When the Queen of Pop finally signed with Sire Records in 1982, her debut album sold more than 10 million copies worldwide. She used this early rejection as motivation, as this respected producer didn’t believe she was “ready yet.” She’s now the best selling female artist of all time.
2. Tim Burton
This Disney editor didn’t consider Burton’s first children’s book, “The Giant Zlig”, marketable enough. He took the feedback to heart, feverishly honed his skills and was hired as an animator’s apprentice at the company just a few years later. He went on to become involved in films like “Edward Scissorhands”, and “The Nightmare Before Christmas.”
3. Andy Warhol
In 1956, Warhol gave one of his pieces to the Museum of Modern Art – for free – but was quickly rejected. Obviously, his luck turned around pretty fast. On top of having his own museum in Pittsburgh, the very museum that rejected him now features 168 of his original works.
When U2 debuted in 1979, RSO Records was thoroughly unimpressed. Within months, the band signed with Island Records and released their first international single, “11 O’Clock Tick Tock.” They went on to sell 150 million records, win 22 Grammy Awards (most of any band ever), and performed in the highest grossing concert tour in history .
5. Kurt Vonnegut
Three writing samples sent to The Atlantic Monthly in 1949 were deemed commendable, but “not compelling enough for final acceptance.” Rather than giving up, Kurt framed the letter, which now hangs in his Memorial Library in Indianapolis. His most famous work, Slaughterhouse-Five , is rumored to have developed out of one of the samples.
6. Sylvia Plath
Although this wasn’t a complete rejection, the New Yorker requested the entire first half of “Amnesiac” to be cut. It’s hard to believe that the Pulitzer Prize-winning poet would have her work torn apart, but it shows how even the greatest writers start from humble beginnings.
7. Gertrude Stein
In possibly the snarkiest letter of all time, Arthur C. Fifield turned down Gertrude Stein’s manuscript for “The Making of Americans” without reading all of it, then mocked her. The celebrated novelist and poet later mentored the likes of Ernest Hemingway.
8. Jim Lee
Today, Jim is the co-publisher of DC comics and one of the most famous figures in the comic book industry. But in this letter from Marvel (one of many rejection letters he’d received throughout his life), he was told to reapply “when he had learned to draw hands.”
9. Stieg Larsson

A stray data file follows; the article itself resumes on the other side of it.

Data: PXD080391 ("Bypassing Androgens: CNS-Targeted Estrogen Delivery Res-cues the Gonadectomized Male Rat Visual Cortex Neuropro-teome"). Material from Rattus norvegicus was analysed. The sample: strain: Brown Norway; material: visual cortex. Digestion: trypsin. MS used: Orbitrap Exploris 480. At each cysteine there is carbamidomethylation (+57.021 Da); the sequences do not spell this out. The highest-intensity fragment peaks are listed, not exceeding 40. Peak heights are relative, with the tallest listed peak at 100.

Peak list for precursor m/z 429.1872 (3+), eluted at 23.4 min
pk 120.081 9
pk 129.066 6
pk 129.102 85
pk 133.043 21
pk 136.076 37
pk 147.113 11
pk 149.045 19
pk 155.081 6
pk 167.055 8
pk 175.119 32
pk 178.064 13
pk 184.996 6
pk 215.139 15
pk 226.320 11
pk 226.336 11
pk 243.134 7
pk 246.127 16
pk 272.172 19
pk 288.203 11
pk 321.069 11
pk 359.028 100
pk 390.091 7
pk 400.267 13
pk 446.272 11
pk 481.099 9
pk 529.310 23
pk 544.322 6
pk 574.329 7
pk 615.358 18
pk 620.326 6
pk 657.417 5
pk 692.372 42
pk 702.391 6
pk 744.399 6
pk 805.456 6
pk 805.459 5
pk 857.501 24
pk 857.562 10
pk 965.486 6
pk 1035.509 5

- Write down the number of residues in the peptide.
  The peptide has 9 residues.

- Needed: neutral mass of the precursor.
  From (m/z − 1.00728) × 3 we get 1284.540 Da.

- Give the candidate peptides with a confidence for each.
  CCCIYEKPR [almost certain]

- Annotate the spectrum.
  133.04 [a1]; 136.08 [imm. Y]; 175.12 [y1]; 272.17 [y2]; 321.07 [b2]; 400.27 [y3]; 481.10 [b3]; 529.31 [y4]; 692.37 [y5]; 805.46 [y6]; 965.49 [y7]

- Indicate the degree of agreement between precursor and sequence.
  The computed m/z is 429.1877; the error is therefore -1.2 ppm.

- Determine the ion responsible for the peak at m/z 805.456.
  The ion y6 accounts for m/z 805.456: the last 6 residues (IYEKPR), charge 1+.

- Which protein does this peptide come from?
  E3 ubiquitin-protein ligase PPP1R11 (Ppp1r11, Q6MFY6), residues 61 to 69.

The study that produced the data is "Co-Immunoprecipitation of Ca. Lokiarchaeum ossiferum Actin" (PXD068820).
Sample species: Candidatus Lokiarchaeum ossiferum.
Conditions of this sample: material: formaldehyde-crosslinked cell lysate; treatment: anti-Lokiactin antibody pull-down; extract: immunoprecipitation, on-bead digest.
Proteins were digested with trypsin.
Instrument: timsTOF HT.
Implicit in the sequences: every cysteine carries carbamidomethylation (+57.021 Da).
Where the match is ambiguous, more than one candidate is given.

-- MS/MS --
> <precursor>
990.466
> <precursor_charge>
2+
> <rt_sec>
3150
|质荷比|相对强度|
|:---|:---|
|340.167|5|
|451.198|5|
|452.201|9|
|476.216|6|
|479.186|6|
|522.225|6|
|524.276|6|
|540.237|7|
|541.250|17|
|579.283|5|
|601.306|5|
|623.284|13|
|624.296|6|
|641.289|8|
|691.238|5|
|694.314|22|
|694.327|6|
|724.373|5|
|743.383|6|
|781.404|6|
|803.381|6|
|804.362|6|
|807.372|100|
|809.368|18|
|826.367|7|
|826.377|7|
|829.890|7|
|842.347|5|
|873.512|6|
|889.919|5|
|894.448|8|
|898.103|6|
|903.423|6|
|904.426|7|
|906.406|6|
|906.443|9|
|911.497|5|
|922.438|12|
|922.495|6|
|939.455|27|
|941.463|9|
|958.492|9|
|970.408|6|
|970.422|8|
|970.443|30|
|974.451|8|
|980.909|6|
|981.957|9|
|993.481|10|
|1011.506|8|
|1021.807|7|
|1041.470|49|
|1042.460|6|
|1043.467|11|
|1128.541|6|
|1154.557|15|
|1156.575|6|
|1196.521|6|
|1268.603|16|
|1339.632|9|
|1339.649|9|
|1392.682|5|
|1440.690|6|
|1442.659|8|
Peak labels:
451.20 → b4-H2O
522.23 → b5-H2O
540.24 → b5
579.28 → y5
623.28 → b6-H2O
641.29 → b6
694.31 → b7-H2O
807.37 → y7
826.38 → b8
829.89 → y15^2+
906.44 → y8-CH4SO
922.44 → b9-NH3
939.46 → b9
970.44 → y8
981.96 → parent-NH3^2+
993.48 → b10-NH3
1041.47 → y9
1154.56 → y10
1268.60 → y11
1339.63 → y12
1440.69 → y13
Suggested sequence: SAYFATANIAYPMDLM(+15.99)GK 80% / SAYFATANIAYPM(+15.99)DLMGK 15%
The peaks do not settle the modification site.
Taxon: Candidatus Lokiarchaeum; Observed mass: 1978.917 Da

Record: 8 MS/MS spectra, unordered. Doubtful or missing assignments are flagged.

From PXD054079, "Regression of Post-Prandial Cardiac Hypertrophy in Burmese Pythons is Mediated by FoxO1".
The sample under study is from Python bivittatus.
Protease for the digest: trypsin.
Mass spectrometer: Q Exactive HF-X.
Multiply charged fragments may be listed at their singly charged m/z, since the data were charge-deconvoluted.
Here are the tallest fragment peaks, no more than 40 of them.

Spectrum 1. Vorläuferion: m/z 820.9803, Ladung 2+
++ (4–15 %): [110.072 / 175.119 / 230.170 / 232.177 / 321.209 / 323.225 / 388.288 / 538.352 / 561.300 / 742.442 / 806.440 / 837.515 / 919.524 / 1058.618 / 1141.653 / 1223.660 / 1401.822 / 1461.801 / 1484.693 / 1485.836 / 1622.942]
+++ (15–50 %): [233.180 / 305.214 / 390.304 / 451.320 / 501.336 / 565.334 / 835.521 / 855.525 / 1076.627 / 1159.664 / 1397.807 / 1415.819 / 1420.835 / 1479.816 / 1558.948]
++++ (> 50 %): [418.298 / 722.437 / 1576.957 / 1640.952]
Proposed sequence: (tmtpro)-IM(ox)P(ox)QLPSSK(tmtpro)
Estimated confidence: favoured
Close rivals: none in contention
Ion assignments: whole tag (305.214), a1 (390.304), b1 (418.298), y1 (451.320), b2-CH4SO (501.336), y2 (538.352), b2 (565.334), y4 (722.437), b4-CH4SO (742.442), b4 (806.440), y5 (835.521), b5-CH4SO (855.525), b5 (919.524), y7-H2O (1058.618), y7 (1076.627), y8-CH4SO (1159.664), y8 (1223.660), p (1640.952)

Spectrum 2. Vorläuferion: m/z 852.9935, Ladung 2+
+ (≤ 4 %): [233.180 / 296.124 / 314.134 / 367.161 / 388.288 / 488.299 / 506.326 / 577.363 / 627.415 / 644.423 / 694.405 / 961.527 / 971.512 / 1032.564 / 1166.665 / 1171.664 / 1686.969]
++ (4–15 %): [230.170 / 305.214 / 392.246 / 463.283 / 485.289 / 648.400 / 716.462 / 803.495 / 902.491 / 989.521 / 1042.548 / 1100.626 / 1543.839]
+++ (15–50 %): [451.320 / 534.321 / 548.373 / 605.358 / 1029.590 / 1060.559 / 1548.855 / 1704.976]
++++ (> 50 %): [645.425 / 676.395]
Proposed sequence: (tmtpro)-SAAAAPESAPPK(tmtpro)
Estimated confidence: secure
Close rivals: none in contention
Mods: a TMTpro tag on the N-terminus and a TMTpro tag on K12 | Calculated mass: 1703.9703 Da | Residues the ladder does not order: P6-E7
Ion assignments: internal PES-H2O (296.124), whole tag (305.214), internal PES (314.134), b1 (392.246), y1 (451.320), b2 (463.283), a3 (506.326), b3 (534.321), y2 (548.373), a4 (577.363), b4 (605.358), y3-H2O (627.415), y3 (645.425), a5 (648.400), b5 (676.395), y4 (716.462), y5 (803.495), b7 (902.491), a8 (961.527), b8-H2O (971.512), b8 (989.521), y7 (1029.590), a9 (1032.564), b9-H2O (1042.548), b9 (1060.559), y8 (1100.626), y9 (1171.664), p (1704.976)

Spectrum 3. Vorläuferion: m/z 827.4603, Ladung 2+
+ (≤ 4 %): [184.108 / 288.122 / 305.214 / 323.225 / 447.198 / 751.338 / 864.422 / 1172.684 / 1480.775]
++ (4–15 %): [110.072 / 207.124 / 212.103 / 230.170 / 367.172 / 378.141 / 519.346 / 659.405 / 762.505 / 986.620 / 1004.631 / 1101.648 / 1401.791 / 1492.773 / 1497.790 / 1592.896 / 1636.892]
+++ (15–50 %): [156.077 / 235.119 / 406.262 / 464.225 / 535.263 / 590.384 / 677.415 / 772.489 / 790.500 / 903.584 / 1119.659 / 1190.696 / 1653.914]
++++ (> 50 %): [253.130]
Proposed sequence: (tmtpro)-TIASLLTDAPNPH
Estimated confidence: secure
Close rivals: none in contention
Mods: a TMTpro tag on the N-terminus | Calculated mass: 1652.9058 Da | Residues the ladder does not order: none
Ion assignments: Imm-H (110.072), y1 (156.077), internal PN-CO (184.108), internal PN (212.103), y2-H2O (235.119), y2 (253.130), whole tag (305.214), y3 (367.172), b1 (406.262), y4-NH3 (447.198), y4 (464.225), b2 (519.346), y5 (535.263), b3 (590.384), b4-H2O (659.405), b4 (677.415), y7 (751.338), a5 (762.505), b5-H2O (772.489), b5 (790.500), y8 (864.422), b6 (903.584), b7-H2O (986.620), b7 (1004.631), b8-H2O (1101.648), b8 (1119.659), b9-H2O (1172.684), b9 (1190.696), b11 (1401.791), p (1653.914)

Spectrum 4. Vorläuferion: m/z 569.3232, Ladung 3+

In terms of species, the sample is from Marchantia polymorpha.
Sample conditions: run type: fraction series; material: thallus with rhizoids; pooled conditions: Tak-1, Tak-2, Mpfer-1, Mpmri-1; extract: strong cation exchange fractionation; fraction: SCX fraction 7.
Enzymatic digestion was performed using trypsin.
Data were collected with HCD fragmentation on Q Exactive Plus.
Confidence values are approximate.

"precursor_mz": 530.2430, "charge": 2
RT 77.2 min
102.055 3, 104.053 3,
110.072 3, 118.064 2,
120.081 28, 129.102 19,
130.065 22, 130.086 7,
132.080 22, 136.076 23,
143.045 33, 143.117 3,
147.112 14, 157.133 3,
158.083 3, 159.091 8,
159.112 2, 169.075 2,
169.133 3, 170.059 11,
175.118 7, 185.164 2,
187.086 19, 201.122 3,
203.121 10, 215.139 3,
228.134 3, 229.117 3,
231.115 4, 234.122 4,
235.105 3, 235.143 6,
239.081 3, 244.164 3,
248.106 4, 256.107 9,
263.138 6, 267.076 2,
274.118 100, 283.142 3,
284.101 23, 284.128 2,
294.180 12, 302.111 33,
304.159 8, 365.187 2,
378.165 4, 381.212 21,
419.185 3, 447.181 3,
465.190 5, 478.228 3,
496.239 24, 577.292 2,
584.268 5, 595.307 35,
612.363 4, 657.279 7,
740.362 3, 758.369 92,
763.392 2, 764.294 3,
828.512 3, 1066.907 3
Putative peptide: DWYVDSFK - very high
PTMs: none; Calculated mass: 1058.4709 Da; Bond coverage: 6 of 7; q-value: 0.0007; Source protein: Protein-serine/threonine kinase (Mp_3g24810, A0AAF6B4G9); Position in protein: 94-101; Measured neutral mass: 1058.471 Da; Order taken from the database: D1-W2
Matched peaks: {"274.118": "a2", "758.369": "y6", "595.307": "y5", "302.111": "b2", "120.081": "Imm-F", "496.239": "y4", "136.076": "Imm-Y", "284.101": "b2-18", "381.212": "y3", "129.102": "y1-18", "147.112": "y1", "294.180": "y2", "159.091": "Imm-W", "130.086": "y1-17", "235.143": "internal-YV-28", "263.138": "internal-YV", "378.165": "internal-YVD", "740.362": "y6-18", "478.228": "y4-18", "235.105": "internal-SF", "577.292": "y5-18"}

This Swedish letter the man behind the award-winning “Millennium” trilogy told him he wasn’t good enough to be a journalist. Although he didn’t live long enough to experience his own success, those in charge at the JCCJ in Stockholm must be kicking themselves.
10. Edgar Rice Burroughs
Edgar’s claim to fame, “Tarzan of the Apes”, has spawned 25 sequels and countless reproductions. But before everyone knew about the famous ape man, his story was unceremoniously rejected from a magazine in 1912. Luckily, a wiser publication accepted his piece later that year, launching a legacy that is now over a hundred year old.
11. Others didn’t save their letters, but they’ll never forget the words that fueled their success…
Walt Disney – Fired from the Kansas City Star in 1919 because he “lacked imagination and had no good ideas.”
JK Rowling – Rejected by dozens, including HarperCollins, when a small publisher in London took a chance on Harry Potter.
Oprah Winfey – Fired as an evening news reporter of Baltimore’s WJZ-TV because she couldn’t separate her emotions from her stories.
George Orwell – A publisher turned down his legendary novel, Animal Farm, with the words “It is impossible to sell animal stories in the USA”.
Jerry Seinfeld – Didn’t find out he was cut from a minor role on a sitcom until he read the script and discovered his part missing.
Elvis Presley – After a performance in Nashville early in his career, he was told by a manager that he was better off driving trucks in Memphis (his previous job).
Steve Jobs – Fired from the company he started, Apple, but was desperately brought back in 1997 to save it. Apple is now the most valuable company in the world.
Stephen King – His first book, Carrie, was rejected thirty times. He nearly threw the book out when his wife saved it from the trash and encouraged him to keep trying.
Marilyn Monroe – At the start of her storied modeling and acting career, she was told she should consider becoming a secretary.
Abraham Lincoln – Demoted from Captain to Private during war, failed as a businessman, and lost several times as a political candidate before becoming President.
I could show you more, but the list would never end because no one has ever won without first experiencing many failures and rejections. We can choose to learn from these lessons, or let them destroy our spirit. The ones who ultimately succeed are those who never, ever stop trying. Share this list and inspire others to keep chasing their dreams!